What was good was that Master C completely engaged with the SALT team and showed off exactly what I know he is capable of. Along with his sister he played nicely, said lots and repeated back words that were said to him. They acknowledged that he doesn’t always start or complete words fully, but the sounds that he is missing are ones that not all children have until they are 3 – 4 years old, so I didn’t need to worry right now. A huge relief.

It was really useful to be able to talk to the team there though and explore with them other areas associated with his refusal to eat, and they gave me some other good pointers of things to explore further which I’m still following up now. There are times when you just want to say a huge thank you to the NHS and local children’s centres for having drop in sessions like this which are not only convenient to go to, but make the services that they have so much more accessible than they often seem.

So, after coming away from there feeling very relieved and somewhat clearer headed too the rest of the day passed rather simply. A trip to a local playground, stopping to pick up some milk and then home to a mountain of laundry that we were still working our way through and for the kids to reacquaint themselves with all the toys that they’d forgotten we owned whilst away. Sometimes simple days really are the best.

Ben and Holly Magical Playground Playset

Little Miss C loves watching Ben and Holly on TV and since buying a magazine with free Ben and Holly toys on a while back has regularly been acting out Ben and Holly stories. When I received an email about the new Ben and Holly Magical Playground Playsets that were being released I just knew that she’d love to help me review them.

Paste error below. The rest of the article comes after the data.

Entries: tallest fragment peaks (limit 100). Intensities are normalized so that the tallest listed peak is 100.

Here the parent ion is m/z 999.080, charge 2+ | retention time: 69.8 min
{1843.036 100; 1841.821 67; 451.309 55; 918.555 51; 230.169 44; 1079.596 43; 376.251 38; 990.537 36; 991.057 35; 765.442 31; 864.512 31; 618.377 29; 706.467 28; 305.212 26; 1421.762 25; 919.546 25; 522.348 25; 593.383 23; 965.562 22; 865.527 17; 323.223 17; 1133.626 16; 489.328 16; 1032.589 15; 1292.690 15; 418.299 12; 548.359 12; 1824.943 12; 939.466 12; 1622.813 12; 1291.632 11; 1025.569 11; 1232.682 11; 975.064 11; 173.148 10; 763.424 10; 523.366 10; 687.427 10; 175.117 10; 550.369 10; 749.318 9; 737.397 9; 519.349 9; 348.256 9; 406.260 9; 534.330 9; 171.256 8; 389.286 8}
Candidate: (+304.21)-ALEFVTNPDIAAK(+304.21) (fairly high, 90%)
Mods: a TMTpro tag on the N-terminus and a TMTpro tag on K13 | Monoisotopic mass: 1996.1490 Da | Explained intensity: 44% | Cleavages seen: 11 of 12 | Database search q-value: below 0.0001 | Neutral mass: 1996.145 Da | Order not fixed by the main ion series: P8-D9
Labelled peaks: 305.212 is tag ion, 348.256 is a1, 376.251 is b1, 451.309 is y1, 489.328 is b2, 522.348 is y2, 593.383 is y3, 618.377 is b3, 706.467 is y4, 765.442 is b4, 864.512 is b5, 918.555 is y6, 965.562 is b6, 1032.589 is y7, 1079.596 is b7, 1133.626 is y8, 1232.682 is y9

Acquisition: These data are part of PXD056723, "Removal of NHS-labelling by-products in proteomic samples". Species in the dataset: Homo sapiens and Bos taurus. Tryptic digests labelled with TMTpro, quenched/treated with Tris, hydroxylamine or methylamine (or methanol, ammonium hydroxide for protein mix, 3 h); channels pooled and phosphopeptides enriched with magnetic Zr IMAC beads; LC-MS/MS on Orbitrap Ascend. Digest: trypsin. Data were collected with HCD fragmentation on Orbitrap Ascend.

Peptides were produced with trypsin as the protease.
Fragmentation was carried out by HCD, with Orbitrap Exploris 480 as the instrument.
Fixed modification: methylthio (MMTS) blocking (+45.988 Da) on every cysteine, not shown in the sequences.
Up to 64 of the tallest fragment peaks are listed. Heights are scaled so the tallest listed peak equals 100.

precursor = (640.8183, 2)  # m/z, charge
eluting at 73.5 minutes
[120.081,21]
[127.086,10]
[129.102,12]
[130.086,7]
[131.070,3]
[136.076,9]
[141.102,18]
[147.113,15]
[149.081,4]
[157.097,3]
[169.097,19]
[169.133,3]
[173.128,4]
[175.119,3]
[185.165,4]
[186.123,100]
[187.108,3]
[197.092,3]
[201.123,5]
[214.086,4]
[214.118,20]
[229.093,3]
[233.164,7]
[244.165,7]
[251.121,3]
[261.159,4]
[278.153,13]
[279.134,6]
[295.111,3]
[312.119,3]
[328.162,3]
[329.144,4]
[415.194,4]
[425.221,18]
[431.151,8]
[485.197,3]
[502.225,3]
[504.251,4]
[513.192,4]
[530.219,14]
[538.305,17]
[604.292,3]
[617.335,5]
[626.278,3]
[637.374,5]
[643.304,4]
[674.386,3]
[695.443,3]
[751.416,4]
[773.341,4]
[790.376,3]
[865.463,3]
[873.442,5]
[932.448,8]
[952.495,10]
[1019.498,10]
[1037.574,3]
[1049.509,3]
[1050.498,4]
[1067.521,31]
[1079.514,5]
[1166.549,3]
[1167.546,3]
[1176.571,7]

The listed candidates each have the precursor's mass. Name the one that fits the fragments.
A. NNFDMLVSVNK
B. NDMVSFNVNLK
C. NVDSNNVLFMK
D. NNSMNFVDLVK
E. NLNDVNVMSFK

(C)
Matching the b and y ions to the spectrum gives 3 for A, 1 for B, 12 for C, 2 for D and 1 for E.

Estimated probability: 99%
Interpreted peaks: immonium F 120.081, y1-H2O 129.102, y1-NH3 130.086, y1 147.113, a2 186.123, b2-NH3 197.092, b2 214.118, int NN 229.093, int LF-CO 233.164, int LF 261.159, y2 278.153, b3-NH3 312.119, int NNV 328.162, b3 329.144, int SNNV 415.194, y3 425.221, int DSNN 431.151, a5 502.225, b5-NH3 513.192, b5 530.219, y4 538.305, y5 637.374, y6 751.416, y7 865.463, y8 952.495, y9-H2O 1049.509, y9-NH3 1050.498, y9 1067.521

There are three Magical Playground Playsets, a slide, a roundabout and a swing, and we were sent the roundabout and swing ones to review. Each playset comes with a Holly figure, which appears to be fine, but LMC’s first questions was “Where’s Ben?” When I explained that the set only came with a Holly character she then proceeded to tell me that Holly would be lonely on her own and needed someone to play with. Fair point I guess. As we were reviewing two of the playsets she actually had two (slightly different) Holly toys so she declared that they could play with each other – but she added that they would have preferred to have Ben to play with.

Ben and Holly Magical Playground Playset

The roundabout playset consists of a spinning pond which contains three separately spinning plants which the Holly figure can stand inside. Inside the plants are two tiny pins which fit into Holly’s feet. It’s not completely necessary that they connect, but it does help with stability.

Ben and Holly Magical Playground Playset

In the swing playset there are two swings for the Holly characters to sit in. The slight problem with these is that to fit Holly in, you actually need to turn her head, as otherwise her hair is simply too wide to fit. The other problems LMC found with the swing is that unless you get Holly seated in it quite right then it tips over and she falls out. It was actually quite difficult for me to get Holly in right and LMC really struggled at times.